Golden Pen of Freedom goes to jailed Iranian journalist

One of the estimated 110 journalists to be arrested in the wake of the 2009 Iran presidential election has been awarded the World Association of Newspapers Golden Pen of Freedom prize.

Ahmad Zeid-Abadi, who is serving a six-year prison sentence, was honoured during a ceremony at the opening of the World Editors Forum in Hamburg, Germany, yesterday for “his courageous actions in the face of persecution and for his outstanding contribution to the defence and promotion of press freedom”.

According to WAN at least 110 journalists were arrested following the disputed re-election of Iranian President Mahmoud Ahmadinejad in June 2009.

It says that at least 23 remain behind bars, representing about a fifth of all journalists imprisoned worldwide.

The award was accepted on behalf of Zeid-Abadi by Akbar Ganji, the 2006 Golden Pen winner who had also been imprisoned by the Iranian regime.

He said: ‘Iran today is under the occupation of a band of deceitful liars,” at times breaking into tears during the ceremony.

“The occupying regime of the Shia clerics has targeted the moral foundation of the society and is determined to portray moral vices as virtues.

‘Usually foreign occupiers occupy a country territorially. But these occupiers have targeted the dignity and integrity of a nation. In what these people in position of power do there is not a trace of commitment to ethics, propriety, or truthfulness.

“Ahmad Zeidabadi was among those who opposed this tyrannical rule that has violated the constitutional rights of the peopleand thus jail and solitary confinement has become his lot.

“I have no doubt that if Ahmad Zeidabadi was here with us, he would have shared the honor of this prestigious prize with other political prisoners.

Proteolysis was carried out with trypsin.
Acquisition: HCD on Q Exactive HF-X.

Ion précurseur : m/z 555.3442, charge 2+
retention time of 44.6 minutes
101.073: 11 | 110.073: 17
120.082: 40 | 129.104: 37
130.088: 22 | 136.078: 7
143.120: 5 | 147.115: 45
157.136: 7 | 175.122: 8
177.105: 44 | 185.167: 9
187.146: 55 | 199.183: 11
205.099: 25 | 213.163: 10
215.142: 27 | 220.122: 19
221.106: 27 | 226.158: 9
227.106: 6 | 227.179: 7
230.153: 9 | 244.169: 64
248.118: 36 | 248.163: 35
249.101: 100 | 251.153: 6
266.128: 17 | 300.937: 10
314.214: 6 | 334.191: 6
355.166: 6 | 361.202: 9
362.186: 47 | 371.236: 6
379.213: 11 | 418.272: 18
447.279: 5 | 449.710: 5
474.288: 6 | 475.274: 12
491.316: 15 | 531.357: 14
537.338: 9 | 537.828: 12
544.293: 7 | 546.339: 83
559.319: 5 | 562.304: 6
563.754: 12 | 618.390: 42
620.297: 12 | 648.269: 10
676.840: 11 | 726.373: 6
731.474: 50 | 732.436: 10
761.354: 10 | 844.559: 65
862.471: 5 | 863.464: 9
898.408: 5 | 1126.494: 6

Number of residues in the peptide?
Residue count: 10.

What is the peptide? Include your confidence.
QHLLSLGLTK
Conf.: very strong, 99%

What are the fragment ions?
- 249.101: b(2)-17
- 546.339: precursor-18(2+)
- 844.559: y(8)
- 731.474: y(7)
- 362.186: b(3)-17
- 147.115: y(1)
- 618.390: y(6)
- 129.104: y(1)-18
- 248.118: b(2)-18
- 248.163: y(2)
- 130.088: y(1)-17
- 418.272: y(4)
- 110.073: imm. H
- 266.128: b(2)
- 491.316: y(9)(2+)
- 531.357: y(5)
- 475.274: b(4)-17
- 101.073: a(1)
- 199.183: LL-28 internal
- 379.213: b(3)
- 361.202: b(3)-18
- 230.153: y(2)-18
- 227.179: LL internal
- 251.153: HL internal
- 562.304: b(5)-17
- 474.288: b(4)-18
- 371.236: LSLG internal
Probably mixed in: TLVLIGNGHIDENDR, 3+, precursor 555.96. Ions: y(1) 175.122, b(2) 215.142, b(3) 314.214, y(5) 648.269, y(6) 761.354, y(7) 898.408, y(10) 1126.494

‘One must interpret these awards as a kind of ethical and moral endorsement of democratic activists who are committed to liberty and human rights.”

Zeid-Abadi is the former chief editor of the Azad newspaper and a contributor to the Tehran-based daily Hamshahari and the BBC Persian service.

Acccording to WAN he was tried in August 2009, along with more than 40 other journalists and 100 prominent supporters of the country’s pro-reform movement, on charges of plotting to overthrow the government with a “soft revolution”. He was sentenced to six years in prison, five years in internal exile and a lifetime writing ban.

One week after his trial began, Zeid-Abadi went on a hunger strike to protest his detention, leading to him needing hospital treatment.

He has been in and out of prison since 2000.

WAN quotes an an interview he gave following his imprisonment nearly a decade ago in Iran’s Evin jail.

“The desperation they create in prison is so bad you think it’s the end of the world. The criminals use rape, especially with newcomers. And when you’re taken everywhere blindfolded and hear horrible, scary screams, and you are put in a tiny cell, you have the feeling that you will never see normal life again.”

In presenting the award, WAN-IFRA and the World Editors Forum again called for the release of all jailed journalists in Iran.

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